and most of the fugitives were in the
night clothing.
Quaker One of Two Executed.
Bellfontein. ' a.. Feb. 2L.-Roland
Pennington, a Quaker. and George Mare
were electrocuted shortly before 3 e'eoi
tills morning at the Rockview State p.
Itentiary.
B-r-r! 28 De. Below
l~ome. N. Y., Feb. 21.-Central he
York shivered this sorning, the tempe4
atore ranging fro .wn2 to 28 degrees
low aero.
Germans Raise Gas Veil
Over Five-Mile Front
special Cable to The Washingtos Heraed.
Paris, Feb. 21.--South of the
Somme, in the Lihons sector,
where the "Bloody Anle" juts
toward Paris, the Germans pre
pared for an extensrve attack.
After intensc artillery bom
bardment they discharged suc
cessive clouds of asphyxiating
gas over a front five miles long.
But according to the Paris of fi
cial statement, the "barrier" fire
of the French artillery, abetted
by the musketry fire, kept the
Germans in their trenches and
forestalled the attack.
Other operations on land were
ned largely to artillery com
These reached the greatest
ty before Verdun, where
' Germans are conducting a
terrific bombardment, seemingly
preparatory to an attack against
the French stronghold.
LAND DEFENSE
BILL FRAMED
Effort Made by House Military
Committee to "Speed Up"
Preparedness Program.
WOULD PROVIDE AN ARMY OF
147,000 MEN, 7,000 OFFICERS
Federalization of Militia Proposed.
Would Double West Point Facilities.
Garrison Plan Is Buried.
l'ndter pressure to "speed up" pre
paredness legislation. the House Military
Affairs Committee yesterday completed
the first draft of the land defense bill.
It provides:
An Increase in the regular army to
117,0.0 men, with 7,000 officers in a skele
ton organization that in time of war
could be expanded to 015,000.
A reserve made up of honorably dis
charged regulars, and militiamen re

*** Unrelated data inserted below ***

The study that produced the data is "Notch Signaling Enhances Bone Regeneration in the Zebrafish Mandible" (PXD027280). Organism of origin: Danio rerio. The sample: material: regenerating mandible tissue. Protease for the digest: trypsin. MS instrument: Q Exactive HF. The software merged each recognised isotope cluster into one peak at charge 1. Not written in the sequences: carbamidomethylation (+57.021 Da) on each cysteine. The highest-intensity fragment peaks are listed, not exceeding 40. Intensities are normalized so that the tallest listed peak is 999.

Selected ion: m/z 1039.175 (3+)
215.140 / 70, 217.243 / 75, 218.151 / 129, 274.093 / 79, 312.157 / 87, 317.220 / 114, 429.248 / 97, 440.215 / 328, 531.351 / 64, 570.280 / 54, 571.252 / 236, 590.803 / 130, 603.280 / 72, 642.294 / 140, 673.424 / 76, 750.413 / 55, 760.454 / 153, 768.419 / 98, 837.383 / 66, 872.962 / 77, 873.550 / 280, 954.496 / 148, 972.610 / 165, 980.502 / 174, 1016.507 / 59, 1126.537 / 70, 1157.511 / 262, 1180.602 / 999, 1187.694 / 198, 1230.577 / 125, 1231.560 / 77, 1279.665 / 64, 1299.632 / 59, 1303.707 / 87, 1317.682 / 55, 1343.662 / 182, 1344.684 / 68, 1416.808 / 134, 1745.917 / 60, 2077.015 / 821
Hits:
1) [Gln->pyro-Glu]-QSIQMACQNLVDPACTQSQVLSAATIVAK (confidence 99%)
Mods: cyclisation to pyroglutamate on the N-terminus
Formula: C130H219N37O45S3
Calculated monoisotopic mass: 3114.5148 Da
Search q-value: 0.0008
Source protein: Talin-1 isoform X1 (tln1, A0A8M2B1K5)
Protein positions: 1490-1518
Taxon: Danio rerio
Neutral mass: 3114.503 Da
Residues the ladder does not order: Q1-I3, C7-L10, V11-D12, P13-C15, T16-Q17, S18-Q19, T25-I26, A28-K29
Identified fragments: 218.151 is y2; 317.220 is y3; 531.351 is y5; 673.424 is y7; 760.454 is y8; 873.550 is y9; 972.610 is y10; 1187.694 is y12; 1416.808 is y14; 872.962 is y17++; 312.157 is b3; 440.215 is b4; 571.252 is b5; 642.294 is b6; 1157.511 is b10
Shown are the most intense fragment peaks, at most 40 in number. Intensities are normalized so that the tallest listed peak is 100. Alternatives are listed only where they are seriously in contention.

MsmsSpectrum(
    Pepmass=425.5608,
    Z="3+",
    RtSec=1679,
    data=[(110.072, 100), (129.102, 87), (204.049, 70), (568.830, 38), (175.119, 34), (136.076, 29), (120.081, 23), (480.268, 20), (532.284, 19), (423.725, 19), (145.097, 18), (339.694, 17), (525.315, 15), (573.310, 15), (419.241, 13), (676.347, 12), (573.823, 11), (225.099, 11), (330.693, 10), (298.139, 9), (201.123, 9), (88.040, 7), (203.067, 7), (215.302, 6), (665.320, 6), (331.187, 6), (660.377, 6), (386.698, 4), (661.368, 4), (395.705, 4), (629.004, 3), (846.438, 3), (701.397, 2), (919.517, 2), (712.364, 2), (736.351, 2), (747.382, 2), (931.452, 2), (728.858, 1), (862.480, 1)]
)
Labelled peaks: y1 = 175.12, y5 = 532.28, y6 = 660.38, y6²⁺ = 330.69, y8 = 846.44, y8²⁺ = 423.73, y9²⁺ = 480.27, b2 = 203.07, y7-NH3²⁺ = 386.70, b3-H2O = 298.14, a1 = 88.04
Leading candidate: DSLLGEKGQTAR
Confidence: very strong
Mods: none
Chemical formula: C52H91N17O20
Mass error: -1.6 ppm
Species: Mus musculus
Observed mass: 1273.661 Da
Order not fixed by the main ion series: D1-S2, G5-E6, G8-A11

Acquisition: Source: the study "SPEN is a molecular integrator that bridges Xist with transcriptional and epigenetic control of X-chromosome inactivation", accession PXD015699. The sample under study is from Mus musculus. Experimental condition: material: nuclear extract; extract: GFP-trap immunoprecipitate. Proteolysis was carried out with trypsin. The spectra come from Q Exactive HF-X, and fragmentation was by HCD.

tired after three years service, of
eered by militia officers ants gredruates
of a special cadet corps evolved through
military educational institutions.
The federalization of the militia, with
power lodged in the President to draft
it for war purposes and authority in the
Secretary of War to supervise the selec
tion of militia officers. The militia
would be given Federal power.
The increase of the facilities at West
Point to double its capacity, with an
immediate appropriation of s3i0,000 to
provide accommodations for additional
cadets.
The establishment of a Federal ali
nitrate plant, to be operated jointly with
private Iterests with a potential capac
ity for turning out vast quantities 0
munitions under pressure in case of war
The assignment of more than 700 army
officers as military instructors in schooh
throughout the country where militar
organizations are maintained.
The committee's action yesterday was
the first definite step that has beer
taken toward preparedness. Adminis.
tration officials believe it presages a
general "speeding up" of both the mill
tary and naval proposals. There wa:
little squabbling over the details of th<
measure.
The continental army plan, proposes
by former Secretary of War Garrison
went down to oblivion without a strug
gie.
'LOCAL RADIO AMATEUR
GETS DEFENSE MESSAGI
Radiogram Flashed Over U. S. to B
( Presented to Wilson Today by
Walter A. Parks.
In the stillness of the early mornin;
there was flashed through the ether t
all parts of the United States b
amateur wireless operators a radi
message of preparedness. ' The messag
originated at the Rock Island Arsena
t at Rock Island. Ill., and was relaye
t by amateurs to the mayors of all citlie
0 and the governors of all States.
The message was caught in Washing
. ton by Walter A. Parks, a Department c
0 Agriculture employe and enthusiast)
a radio operator, who has an amatet
station at his residence, 122 Jacke
street northeast. He copIed the messai
from Northampton, Mass. It read:
a"A democracy requires that people wil
Sgovern themsseives should be so educate
and disciplined that they can psote
n themselves."
dParks wilt present the message th
morning to President Wilgo.n at ii
d White House.
*Woman Shot; Husband Soaght.